Puddle: A Dynamic, Error-Correcting, Full-Stack Microfluidics Platform

ASPLOS 2019, April 2019
BibTeX
 @inproceedings{willsey2019puddle,
  title = {Puddle: A Dynamic, Error-Correcting, Full-Stack Microfluidics Platform},
  author = {
    Max Willsey and
    Ashley P. Stephenson and
    Chris Takahashi and
    Pranav Vaid and
    Bichlien H. Nguyen and
    Michal Piszczek and
    Christine Betts and
    Sharon Newman and
    Sarang Joshi and
    Karin Strauss and
    Luis Ceze
  },
  booktitle = {
    Proceedings of the Twenty-Third International Conference on
    Architectural Support for Programming Languages and Operating Systems
  },
  series = {ASPLOS '19},
  month = {04},
  year = {2019},
  location = {Providence, RI, USA},
  publisher = {ACM},
  address = {New York, NY, USA},
  doi = {10.1145/3297858.3304027},
}
 

See also the project page on the MISL group site.

Overview Video

Abstract

Microfluidic devices promise to automate wetlab procedures by manipulating small chemical or biological samples. This technology comes in many varieties, all of which aim to save time, labor, and supplies by performing lab protocol steps typically done by a technician. However, existing microfluidic platforms remain some combination of inflexible, error-prone, prohibitively expensive, and difficult to program.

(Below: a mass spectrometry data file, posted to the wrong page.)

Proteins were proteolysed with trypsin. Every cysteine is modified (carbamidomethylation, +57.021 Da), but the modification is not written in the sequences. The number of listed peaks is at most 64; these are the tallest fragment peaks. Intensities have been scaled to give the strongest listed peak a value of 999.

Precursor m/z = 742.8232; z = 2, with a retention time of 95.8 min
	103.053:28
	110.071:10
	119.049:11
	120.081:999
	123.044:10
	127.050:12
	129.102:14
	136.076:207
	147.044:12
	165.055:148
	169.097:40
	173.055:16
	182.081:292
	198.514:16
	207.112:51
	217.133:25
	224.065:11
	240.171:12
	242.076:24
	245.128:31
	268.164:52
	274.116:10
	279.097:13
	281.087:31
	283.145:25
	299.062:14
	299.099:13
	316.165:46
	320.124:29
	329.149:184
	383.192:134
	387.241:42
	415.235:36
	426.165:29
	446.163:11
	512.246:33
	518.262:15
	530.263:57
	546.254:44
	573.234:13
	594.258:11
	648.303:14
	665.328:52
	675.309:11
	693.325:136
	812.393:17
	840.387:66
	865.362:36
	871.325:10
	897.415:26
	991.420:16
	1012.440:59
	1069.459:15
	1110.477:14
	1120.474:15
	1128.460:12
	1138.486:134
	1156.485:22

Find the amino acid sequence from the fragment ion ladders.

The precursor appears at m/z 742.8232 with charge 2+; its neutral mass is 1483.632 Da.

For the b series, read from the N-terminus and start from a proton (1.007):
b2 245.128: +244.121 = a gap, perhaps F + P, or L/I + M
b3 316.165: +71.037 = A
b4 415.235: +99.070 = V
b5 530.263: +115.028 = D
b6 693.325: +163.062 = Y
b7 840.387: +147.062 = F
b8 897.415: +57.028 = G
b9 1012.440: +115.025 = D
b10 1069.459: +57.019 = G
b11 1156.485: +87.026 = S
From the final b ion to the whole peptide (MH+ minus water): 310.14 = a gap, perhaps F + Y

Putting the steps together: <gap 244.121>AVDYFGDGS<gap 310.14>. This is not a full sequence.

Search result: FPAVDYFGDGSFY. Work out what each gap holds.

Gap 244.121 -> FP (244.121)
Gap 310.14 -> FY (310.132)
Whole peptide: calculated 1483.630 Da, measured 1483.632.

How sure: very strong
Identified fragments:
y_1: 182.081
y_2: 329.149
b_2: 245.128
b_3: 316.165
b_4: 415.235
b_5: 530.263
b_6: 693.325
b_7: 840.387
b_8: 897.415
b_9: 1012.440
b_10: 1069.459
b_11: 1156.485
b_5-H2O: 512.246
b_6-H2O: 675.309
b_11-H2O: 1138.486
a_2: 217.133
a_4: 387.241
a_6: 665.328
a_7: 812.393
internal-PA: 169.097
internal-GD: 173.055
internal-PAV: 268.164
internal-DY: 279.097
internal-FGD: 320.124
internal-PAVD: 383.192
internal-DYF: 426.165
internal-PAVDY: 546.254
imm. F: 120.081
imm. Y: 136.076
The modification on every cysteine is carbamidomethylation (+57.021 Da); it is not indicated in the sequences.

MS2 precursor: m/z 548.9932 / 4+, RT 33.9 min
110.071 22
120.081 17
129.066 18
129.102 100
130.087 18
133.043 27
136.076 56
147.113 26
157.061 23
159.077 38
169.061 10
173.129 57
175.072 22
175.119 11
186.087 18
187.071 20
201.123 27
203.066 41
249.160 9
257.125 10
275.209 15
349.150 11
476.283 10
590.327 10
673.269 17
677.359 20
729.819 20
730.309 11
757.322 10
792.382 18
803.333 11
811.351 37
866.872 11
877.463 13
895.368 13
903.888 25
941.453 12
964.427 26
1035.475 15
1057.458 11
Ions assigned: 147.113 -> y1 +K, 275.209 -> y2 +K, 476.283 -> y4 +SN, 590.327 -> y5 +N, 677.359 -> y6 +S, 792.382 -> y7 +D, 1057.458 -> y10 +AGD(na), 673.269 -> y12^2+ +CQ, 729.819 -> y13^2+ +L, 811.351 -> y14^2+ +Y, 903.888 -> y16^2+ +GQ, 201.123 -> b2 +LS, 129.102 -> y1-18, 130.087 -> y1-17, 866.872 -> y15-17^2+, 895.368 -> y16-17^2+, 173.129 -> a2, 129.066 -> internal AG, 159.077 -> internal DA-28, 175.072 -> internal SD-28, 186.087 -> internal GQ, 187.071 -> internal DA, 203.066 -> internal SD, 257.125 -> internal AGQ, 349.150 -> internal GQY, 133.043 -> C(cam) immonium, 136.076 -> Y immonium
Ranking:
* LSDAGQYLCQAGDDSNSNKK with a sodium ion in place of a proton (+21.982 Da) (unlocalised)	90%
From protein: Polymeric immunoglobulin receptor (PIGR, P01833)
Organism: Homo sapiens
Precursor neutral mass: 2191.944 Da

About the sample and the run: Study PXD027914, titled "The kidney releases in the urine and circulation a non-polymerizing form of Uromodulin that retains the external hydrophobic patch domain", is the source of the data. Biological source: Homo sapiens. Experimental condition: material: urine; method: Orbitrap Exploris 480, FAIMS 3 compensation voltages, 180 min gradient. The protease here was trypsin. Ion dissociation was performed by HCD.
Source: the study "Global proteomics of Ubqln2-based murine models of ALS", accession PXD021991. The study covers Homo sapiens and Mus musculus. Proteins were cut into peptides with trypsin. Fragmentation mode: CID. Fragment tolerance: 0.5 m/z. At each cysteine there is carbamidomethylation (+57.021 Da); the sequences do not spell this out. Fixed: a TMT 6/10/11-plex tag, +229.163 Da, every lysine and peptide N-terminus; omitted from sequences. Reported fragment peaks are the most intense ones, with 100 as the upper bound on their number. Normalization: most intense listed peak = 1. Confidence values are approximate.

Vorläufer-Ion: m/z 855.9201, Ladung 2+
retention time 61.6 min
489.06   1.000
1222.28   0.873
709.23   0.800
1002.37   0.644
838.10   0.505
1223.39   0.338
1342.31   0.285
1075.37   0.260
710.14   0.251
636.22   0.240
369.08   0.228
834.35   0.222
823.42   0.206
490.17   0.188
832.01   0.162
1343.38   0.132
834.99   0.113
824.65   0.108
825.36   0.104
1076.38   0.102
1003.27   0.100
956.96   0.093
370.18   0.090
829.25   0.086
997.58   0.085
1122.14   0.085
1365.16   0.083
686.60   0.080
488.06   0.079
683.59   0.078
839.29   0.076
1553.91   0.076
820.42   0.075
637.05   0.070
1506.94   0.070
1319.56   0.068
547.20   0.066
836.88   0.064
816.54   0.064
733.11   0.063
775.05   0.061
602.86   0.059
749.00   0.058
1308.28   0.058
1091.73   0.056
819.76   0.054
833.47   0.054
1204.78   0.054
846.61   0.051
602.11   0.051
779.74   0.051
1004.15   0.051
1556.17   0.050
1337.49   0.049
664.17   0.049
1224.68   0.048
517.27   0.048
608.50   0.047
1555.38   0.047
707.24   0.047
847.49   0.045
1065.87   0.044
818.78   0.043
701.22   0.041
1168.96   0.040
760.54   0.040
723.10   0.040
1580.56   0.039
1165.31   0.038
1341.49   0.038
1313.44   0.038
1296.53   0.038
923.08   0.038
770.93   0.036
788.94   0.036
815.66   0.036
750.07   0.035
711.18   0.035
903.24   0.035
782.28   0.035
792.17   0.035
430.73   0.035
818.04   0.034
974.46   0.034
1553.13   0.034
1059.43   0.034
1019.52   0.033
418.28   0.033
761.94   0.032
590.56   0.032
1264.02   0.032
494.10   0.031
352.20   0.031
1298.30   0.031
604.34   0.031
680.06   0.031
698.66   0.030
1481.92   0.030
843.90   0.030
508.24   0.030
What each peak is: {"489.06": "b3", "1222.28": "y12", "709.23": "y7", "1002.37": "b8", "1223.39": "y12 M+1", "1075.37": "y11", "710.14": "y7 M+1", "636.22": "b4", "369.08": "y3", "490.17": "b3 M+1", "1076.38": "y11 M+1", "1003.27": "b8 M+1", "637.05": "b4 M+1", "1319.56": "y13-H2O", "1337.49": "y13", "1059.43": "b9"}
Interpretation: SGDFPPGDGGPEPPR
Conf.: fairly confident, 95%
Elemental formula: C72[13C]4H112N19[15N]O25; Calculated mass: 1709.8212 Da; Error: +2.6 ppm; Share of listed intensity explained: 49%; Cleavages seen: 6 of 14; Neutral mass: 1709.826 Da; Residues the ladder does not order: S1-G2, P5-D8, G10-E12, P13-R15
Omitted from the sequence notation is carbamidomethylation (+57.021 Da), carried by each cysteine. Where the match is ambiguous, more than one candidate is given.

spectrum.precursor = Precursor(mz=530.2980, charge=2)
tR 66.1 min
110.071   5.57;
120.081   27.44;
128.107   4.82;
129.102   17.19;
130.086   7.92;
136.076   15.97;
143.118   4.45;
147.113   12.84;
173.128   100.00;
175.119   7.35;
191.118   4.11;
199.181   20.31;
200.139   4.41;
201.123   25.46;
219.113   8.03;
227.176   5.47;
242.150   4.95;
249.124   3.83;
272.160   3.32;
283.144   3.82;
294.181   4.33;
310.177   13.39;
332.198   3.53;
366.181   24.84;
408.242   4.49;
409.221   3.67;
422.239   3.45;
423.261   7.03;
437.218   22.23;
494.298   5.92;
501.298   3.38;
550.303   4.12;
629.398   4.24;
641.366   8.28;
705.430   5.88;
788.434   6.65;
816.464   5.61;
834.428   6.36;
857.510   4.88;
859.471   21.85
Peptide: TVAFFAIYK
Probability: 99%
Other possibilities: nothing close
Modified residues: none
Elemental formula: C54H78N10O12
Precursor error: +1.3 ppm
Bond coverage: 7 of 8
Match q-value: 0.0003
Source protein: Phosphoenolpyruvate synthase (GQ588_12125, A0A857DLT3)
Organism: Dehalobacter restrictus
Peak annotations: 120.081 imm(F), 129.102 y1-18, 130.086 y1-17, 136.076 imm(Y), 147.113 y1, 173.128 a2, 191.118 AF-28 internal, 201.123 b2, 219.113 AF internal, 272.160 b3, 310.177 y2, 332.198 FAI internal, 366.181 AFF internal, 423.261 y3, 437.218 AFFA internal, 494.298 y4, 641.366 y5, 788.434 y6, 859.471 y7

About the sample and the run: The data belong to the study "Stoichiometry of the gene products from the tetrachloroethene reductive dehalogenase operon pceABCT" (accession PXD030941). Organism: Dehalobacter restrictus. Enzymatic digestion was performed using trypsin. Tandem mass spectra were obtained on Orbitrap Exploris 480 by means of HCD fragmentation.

We address these concerns with a full-stack digital microfluidic automation platform. Our main contribution is a runtime system that provides a high-level API for microfluidic manipulations. It manages fluidic resources dynamically, allowing programmers to freely mix regular computation with microfluidics, which results in more expressive programs than previous work. It also provides real-time error correction through a computer vision system, allowing robust execution on cheaper microfluidic hardware. We implement our stack on top of a low-cost droplet microfluidic device that we have developed.

We evaluate our system with the fully-automated execution of polymerase chain reaction (PCR) and a DNA sequencing preparation protocol. These protocols demonstrate high-level programs that combine computational and fluidic operations such as input/output of reagents, heating of samples, and data analysis. We also evaluate the impact of automatic error correction on our system’s reliability.